The Bank of Ghana (BoG) and Ghana Statistical Service (GSS) have all surprisingly decided to keep mute over the revelations of former Deputy Governor of the Bank of Ghana, Dr. Mahamudu Bawumia, that the figures the two institutions recently put out, were not credible.
Dr. Bawumia last Thursday revealed in an article first posted on his facebook page that the statistics put out by the two institutions with respect to the Exchange Rate and Inflation fly in the face of reality.
However, many days after that damning exposé, the expected reactions from the two institutions have still not come and the two institutions have maintained a loud silence on the claims of the 2012 Vice Presidential Candidate of the NPP, which he backed with empirical evidence.
Interestingly, some government appointees with defective background in economics and statistics have elected themselves to defend both institutions.
“A look at the reported inflation numbers suggests that something is not right. The rate of increase of prices in 2014 by our collective experience is clearly the highest in recent times, underpinned by the 40% depreciation of the exchange so far this year, increases in petroleum, utility and transportation prices, etc.. The prices of most goods and services have virtually doubled and continue to increase daily.”
This notwithstanding, the Ghana Statistical service data on inflation suggests that price increases in 2014 are slower than they were last year (2013). Between January and July 2014, inflation increased by only 1.5% (13.8% to15.3%) after all the increases in petroleum, utilities and other prices we have witnessed. For the same period in 2013, inflation increased by 1.7%. This means that we were experiencing marginally faster price increases in 2013 than in 2014. Unfortunately, this data does not capture our collective experience. Almost every individual, household, business would tell you that prices are increasing much faster this year than has been observed in many years. So why is the Statistical Service data not capturing this?”
Dr. Bawumia further stated, “something is not quite right and the GSS should take another look at the numbers and procedures to make sure they are capturing price developments adequately. In response to the economic fundamentals, interest rates on the money markets have also increased significantly this year. Notwithstanding the massive exchange rate depreciation and increase in interest rates, inflation has only increased marginally. As I have pointed out before, Whenever you have exchange rate depreciation and interest rates moving in one direction and inflation appearing unresponsive to these movements, such a disconnect should be a cause for concern.”
On the Bank of Ghana, Dr. Bawumia explained that while the cedi to the dollar rate was between 3.7 and 4.1 per the interbank rates, the Bank of Ghana had interestingly pegged the rate for the last two months at 3.0.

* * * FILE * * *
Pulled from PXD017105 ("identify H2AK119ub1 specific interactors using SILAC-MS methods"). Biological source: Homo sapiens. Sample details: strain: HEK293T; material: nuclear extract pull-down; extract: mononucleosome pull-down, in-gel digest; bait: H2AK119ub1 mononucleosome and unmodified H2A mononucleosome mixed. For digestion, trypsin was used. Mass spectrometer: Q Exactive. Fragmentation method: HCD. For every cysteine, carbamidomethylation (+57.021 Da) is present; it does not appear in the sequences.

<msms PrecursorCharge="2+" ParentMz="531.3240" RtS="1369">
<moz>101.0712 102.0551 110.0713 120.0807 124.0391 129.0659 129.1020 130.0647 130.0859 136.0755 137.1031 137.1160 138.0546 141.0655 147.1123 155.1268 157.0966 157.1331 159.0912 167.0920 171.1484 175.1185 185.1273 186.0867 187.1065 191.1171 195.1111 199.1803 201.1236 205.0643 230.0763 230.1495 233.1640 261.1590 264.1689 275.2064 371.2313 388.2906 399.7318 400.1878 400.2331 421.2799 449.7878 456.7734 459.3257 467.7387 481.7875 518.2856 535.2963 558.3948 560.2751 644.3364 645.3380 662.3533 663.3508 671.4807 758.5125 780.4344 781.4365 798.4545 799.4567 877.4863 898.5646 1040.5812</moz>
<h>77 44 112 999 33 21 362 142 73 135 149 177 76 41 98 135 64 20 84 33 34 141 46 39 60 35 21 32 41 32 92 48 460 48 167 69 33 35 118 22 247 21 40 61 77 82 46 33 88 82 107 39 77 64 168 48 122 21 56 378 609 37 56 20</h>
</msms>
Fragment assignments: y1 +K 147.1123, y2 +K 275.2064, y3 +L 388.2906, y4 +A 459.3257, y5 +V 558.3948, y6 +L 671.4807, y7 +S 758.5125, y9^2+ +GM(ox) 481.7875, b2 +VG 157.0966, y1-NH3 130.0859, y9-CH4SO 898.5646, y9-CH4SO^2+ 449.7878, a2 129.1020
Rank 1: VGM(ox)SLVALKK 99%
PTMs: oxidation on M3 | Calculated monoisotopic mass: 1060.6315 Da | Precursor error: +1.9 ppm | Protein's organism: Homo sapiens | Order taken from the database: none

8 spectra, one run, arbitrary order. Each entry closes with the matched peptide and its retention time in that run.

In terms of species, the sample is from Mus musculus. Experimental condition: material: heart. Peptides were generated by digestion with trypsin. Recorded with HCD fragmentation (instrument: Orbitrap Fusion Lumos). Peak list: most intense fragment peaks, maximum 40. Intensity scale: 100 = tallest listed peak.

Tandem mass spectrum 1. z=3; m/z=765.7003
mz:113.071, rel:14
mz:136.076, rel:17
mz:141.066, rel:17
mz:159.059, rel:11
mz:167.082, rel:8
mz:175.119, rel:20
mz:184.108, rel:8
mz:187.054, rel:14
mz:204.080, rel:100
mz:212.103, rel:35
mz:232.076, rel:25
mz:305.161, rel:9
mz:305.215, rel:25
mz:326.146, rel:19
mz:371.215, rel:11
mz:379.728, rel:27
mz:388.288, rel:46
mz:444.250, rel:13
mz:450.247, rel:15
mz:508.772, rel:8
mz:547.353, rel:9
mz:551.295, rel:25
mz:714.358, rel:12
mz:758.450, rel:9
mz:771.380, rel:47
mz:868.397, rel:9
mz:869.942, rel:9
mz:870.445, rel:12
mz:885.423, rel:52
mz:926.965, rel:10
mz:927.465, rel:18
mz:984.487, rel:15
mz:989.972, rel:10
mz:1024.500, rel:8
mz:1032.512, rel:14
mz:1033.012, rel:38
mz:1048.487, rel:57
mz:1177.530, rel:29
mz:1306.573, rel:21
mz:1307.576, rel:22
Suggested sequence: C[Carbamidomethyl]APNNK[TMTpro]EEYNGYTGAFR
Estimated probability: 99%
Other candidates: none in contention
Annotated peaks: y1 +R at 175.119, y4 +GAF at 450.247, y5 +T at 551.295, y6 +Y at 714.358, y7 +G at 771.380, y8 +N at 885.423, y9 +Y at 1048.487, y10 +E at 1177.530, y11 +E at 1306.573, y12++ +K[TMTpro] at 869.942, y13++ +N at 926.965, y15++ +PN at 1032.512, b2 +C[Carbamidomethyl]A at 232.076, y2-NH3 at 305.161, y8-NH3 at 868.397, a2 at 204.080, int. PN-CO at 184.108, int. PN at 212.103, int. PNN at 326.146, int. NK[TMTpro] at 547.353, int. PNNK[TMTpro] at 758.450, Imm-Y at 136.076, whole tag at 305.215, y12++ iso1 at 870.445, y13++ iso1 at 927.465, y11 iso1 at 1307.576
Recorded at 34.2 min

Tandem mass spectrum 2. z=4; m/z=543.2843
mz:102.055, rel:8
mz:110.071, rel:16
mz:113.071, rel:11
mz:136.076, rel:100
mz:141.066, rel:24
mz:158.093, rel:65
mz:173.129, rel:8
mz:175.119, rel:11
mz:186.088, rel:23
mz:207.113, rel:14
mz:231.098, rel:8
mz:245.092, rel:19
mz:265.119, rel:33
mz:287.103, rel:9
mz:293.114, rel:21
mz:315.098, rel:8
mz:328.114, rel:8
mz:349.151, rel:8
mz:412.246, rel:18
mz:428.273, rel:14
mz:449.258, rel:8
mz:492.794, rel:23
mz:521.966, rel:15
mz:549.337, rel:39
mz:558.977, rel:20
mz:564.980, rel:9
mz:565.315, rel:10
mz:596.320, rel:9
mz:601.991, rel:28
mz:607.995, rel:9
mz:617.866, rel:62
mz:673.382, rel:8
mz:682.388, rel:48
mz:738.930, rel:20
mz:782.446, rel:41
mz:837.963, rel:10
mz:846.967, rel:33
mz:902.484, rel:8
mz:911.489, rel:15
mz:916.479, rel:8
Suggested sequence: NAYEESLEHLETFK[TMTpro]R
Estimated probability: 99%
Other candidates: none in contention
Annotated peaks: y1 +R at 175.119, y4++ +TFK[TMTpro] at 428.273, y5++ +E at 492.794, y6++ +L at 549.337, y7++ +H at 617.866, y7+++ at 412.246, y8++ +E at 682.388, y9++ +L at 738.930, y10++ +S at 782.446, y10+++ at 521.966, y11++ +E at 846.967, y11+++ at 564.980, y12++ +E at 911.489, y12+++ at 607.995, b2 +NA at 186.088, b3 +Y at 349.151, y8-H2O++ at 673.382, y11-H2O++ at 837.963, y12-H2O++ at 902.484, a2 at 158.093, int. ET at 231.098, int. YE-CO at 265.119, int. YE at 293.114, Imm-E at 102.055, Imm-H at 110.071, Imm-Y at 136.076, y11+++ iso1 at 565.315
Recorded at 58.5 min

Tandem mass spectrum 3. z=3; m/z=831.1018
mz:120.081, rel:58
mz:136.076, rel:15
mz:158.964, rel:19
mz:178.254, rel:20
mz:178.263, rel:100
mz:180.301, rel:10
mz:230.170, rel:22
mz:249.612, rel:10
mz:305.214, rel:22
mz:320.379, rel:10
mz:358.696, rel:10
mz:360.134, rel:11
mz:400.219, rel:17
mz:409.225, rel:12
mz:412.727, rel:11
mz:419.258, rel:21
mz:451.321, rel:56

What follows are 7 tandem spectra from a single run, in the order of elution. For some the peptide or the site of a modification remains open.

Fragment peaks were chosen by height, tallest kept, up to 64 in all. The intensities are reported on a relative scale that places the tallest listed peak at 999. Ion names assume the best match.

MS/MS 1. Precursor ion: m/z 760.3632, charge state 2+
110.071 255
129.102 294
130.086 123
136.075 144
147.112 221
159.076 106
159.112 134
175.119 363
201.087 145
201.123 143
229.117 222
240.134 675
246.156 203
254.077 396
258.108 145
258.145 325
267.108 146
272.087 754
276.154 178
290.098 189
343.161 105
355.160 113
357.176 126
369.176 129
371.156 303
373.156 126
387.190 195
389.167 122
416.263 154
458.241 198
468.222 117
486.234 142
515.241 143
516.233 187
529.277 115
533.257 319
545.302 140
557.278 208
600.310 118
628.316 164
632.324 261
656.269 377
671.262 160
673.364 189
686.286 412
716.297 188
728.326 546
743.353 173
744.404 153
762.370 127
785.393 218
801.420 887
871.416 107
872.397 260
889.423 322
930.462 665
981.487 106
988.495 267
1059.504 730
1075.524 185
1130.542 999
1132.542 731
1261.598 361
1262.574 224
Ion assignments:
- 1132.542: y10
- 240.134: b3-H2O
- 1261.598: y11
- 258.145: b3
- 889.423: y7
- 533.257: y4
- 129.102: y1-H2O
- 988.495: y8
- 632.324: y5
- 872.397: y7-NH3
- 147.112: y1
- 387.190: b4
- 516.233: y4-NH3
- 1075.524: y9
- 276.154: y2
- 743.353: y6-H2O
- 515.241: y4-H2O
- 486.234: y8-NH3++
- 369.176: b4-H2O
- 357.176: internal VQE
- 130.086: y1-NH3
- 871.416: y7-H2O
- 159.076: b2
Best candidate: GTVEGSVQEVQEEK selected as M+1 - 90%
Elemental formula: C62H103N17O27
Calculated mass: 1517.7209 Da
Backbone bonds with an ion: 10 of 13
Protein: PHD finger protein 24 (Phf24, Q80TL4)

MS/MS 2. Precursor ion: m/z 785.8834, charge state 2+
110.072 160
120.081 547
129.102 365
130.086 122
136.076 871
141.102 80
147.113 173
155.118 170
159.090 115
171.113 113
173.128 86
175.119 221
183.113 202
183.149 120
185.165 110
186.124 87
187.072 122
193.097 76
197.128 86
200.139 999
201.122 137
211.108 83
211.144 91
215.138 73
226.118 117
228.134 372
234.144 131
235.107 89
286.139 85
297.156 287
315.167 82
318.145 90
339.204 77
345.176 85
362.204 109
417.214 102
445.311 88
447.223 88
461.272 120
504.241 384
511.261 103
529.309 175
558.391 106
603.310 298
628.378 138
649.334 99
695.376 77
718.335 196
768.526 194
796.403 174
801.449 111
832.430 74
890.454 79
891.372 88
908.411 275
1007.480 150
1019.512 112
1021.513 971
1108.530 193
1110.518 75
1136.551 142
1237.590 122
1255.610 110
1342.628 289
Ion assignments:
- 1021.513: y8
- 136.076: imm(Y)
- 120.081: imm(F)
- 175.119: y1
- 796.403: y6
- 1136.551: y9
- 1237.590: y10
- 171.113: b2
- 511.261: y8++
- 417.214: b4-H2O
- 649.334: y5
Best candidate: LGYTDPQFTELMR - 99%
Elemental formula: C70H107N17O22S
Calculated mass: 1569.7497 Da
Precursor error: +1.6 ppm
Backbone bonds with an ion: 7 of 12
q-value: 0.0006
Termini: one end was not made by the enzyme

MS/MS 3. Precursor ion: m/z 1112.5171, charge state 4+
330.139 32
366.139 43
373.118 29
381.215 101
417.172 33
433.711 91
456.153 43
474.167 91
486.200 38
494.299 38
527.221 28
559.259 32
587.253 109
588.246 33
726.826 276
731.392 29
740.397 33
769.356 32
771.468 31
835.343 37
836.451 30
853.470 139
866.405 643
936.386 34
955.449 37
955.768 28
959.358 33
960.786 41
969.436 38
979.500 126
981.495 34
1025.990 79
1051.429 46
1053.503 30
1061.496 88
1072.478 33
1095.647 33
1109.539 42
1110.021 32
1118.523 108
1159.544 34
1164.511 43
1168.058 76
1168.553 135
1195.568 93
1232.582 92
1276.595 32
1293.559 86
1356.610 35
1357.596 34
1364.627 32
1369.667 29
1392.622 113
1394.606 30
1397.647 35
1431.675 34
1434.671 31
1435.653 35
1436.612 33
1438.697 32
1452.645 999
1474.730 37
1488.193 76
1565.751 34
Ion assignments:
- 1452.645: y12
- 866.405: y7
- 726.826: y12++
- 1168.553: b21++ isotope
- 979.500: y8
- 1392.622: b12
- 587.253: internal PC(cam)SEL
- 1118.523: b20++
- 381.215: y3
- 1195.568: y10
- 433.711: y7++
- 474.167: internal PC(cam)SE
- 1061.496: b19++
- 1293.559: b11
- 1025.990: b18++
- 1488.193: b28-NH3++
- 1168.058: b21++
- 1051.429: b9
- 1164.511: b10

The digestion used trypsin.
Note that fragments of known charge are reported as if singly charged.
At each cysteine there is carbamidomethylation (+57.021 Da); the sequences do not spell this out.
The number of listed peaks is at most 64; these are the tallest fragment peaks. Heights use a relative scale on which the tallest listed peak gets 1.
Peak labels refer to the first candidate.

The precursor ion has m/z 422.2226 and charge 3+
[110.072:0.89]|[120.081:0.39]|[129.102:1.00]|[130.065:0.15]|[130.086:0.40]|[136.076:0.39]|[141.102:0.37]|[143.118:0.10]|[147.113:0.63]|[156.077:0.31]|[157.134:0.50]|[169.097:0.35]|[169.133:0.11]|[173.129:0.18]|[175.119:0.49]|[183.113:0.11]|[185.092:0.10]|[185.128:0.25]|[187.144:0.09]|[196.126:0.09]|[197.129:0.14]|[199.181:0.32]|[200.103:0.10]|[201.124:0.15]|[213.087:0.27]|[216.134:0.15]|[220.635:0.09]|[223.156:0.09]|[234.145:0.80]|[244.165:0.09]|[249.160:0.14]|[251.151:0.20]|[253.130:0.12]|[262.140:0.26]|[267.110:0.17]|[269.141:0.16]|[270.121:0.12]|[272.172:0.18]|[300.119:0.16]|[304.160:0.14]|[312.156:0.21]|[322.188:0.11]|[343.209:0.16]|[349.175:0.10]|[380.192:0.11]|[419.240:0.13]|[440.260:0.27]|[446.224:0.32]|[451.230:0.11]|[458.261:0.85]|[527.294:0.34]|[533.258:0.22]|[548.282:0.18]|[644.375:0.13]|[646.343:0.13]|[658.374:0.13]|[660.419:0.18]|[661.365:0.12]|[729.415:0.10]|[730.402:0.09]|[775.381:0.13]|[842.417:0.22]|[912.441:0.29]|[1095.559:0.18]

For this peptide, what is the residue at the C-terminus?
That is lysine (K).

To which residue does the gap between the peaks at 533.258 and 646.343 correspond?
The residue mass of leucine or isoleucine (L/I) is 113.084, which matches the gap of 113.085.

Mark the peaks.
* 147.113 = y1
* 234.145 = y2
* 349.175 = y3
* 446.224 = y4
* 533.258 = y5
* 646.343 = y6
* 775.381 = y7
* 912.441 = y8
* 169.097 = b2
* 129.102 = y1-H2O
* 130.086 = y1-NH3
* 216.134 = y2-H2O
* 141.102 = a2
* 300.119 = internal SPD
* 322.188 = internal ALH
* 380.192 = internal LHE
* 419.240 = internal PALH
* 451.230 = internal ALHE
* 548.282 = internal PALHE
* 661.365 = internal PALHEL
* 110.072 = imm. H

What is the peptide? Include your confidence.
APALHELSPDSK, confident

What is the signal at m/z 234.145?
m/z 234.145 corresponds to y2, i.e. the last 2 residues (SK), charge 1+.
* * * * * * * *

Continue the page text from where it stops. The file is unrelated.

“The Bank of Ghana (BoG) would have us believe that since June 17 this year, the exchange rate of the cedi to the US dollar has remained unchanged at some GHC 3.02 per US dollar. According to the BoG, the exchange rate has remained fixed at this rate over the last three months. A simple look at the the interbank market exchange rates indicates that the cedi has not only been depreciating daily, but is currently trading between GHC3.7 and GHC 4.1 per dollar with an average of some GHC3.8 per US dollar.
Where in Ghana today can you buy a dollar at close to GHC3.03? The large spread between the Bank of Ghana exchange rate and the interbank exchange rate indicates that the Bank of Ghana rate is being administratively set and not market driven. The BoG exchange rate is unchanged even in the face of an increase in the pipeline of demands for foreign exchange that it cannot meet. Price should normally increase when demand exceeds supply but this is not what we are observing in the BoG forex market.
It is on the basis of this fixing of the exchange rate by the BoG that the Minister of Communications (on behalf of government) claims that the cedi has only depreciated by some 22.9% in 2014 and not 40% as reported by the Financial Times of London and Reuters. This claim by the government was a rather embarrassing rebuttal because the cedi has actually depreciated by some 40% in 2014 using the interbank rates or the forex bureau rates and the whole world knows it,” he noted.
While the Bank, like the GSS has remained mute on the statements of Dr. Mahamudu Bawumia, a look at the Bank of Ghana exchange rates reveal a rather curious climb since Dr. Bawumia questioned their figures.
For over two months, the Bank of Ghana maintained that the cedi was 3.0 to a dollar, varying between 3.00 and 3.03. As at last Wednesday, a day before Dr. Bawumia’s statement, the Bank of Ghana claimed that that the cedi was trading at 3.03 to a dollar.
Interestingly however, barely two days after Dr. Bawumia questioned the rate, the Bank of Ghana rates saw a climb of over 10pesewas, with the Bank of Ghana claiming that the Cedi will trade at 3.13 to a dollar, today, Monday 25th August.